Research team develops new interface for silicon germanium semiconductor devices.
Computer chips made of silicon form the backbone of information technology, but in view of ever increasing miniaturization and ever higher performance, the semiconductor material is reaching its limits. This is where gallium nitride (GaN) comes on the scene as a successor, for example in the chips for 5G wireless technology, which show no loss of performance despite high temperatures.
Scientists at the Vienna University of Technology, in collaboration with research teams from Linz and Thun in Switzerland, have now shown that silicon should not be written off as a chip material. Their research is based on the compound semiconductor silicon germanium, which has been used for many years but has as yet untapped potential. According to the scientists, this would require increasing the proportion of germanium, which would significantly increase energy efficiency and the achievable clock frequencies. Faster computers or even completely new quantum devices would then be conceivable.
New opportunities for an old acquaintance
But the use of germanium brings with it a problem, because the technology metal, which was the leading semiconductor material until the 1970s, reacts significantly differently than silicon as soon as it comes into contact with oxygen during the manufacturing process. The large number of oxides that can form as a result cause the components to exhibit different electronic properties, explains Masiar Sistani of the Institute for Solid State Electronics at TU Wien. This poses a problem when the material is connected to metallic contacts, because the finished element cannot be relied upon to meet requirements.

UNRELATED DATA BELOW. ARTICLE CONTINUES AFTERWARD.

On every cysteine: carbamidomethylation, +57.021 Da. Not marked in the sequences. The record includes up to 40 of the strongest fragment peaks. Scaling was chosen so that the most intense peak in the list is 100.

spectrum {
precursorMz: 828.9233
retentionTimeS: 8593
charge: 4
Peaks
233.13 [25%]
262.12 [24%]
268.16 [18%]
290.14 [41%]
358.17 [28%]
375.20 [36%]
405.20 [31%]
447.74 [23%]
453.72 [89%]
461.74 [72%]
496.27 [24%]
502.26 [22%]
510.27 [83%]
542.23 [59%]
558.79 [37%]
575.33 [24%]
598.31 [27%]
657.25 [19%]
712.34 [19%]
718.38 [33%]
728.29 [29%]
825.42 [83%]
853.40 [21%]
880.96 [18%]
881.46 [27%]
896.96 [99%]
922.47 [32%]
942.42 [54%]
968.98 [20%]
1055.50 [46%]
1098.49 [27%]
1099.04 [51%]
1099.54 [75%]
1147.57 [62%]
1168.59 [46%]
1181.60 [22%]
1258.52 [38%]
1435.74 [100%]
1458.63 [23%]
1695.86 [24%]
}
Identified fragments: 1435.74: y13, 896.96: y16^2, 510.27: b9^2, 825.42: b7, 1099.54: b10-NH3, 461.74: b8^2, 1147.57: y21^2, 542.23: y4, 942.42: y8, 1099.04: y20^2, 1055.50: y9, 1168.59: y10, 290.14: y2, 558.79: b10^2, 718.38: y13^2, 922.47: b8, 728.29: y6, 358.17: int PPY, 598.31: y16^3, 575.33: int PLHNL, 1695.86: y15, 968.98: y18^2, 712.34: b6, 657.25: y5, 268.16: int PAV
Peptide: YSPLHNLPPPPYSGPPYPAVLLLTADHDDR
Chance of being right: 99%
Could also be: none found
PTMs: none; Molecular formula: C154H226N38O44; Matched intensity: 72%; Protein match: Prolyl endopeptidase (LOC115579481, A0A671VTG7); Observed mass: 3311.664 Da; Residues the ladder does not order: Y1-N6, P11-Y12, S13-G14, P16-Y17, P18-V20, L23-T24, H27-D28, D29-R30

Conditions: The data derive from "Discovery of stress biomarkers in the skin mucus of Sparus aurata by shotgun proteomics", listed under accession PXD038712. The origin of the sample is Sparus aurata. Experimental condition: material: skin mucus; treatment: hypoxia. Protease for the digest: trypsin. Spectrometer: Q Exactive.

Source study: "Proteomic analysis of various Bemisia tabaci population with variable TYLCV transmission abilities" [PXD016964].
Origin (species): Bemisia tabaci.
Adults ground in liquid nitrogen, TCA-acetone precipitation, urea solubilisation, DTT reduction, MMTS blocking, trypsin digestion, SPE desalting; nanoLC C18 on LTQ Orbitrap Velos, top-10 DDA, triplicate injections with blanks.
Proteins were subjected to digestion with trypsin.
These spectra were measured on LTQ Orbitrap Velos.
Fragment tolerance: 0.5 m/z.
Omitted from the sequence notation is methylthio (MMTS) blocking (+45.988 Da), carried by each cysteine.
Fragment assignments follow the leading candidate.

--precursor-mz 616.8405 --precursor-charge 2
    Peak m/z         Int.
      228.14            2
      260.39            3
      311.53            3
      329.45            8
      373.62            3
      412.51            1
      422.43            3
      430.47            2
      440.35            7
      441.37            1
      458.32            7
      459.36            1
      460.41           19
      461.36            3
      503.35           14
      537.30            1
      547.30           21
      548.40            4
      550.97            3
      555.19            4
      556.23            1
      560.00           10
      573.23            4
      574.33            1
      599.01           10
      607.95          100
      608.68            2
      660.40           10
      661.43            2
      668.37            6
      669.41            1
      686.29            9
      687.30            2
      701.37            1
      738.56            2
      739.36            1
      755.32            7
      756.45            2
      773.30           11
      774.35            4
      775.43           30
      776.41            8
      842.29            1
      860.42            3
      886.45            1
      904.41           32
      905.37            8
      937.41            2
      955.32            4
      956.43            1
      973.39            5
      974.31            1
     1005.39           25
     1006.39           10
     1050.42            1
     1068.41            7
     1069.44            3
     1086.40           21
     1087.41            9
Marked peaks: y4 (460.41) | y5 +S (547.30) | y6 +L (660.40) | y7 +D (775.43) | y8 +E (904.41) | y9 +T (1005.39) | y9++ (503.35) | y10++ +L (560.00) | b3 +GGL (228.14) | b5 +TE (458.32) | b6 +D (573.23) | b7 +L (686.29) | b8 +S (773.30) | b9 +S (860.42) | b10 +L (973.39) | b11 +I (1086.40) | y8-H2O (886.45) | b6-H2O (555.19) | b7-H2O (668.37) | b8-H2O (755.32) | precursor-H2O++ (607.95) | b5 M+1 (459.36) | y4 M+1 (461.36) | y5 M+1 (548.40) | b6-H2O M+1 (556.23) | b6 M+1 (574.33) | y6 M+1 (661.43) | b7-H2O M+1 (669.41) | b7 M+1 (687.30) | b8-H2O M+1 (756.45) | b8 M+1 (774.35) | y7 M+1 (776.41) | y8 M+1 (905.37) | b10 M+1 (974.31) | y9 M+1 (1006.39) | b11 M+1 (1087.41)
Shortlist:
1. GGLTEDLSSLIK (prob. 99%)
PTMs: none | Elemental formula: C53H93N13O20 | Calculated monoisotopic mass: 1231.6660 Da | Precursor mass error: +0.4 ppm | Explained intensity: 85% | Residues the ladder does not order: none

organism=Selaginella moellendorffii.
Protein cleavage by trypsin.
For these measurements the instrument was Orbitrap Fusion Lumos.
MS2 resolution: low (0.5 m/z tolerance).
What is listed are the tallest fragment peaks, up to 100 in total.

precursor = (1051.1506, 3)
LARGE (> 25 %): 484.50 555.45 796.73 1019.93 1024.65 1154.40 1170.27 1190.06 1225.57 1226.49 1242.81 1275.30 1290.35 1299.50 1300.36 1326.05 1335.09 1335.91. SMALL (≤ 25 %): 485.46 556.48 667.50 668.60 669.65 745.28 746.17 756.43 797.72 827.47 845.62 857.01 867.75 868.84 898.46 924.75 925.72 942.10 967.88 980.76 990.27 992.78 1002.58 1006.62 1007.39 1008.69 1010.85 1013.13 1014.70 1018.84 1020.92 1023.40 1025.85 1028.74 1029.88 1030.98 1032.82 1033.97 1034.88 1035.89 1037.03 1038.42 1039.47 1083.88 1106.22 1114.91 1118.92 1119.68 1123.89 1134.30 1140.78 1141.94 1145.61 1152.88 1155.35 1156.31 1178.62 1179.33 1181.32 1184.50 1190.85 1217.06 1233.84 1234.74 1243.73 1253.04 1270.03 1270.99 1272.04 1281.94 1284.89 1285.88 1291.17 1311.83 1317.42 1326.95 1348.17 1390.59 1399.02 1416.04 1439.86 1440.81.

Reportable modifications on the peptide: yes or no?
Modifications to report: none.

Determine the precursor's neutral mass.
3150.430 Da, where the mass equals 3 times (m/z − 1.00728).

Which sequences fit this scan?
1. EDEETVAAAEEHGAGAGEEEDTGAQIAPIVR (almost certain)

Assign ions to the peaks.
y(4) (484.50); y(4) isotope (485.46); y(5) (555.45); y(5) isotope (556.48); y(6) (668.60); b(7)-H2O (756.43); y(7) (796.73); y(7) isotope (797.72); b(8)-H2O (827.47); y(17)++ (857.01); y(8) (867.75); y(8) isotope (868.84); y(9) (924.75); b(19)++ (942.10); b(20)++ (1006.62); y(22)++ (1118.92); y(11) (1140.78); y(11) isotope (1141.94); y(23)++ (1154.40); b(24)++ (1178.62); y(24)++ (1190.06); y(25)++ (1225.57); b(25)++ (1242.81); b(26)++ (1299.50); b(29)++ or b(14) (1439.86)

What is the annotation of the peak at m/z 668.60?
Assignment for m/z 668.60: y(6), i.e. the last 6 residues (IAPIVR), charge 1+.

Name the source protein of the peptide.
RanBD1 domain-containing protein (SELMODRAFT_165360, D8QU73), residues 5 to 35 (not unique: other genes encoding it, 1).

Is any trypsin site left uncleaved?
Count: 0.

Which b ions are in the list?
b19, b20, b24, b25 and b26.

The researchers found the solution to the problem in a process presented in the journal Small, which eliminates contamination of the interface between aluminum and silicon germanium. Crucial to this is an intermediate layer of pure silicon and the controlled heating of the structure to around 500 degrees Celsius. Oxygen atoms would not have the opportunity to enter this high-purity interface in the novel process, Sistani added.
The manufacturing process is reproducible and can be used relatively quickly in the chip industry, explains Prof. Walter Weber, head of the Institute for Solid State Electronics. The necessary systems are already available there. The way is thus paved for a variety of next-generation nanoelectronic, optoelectronic and quantum devices.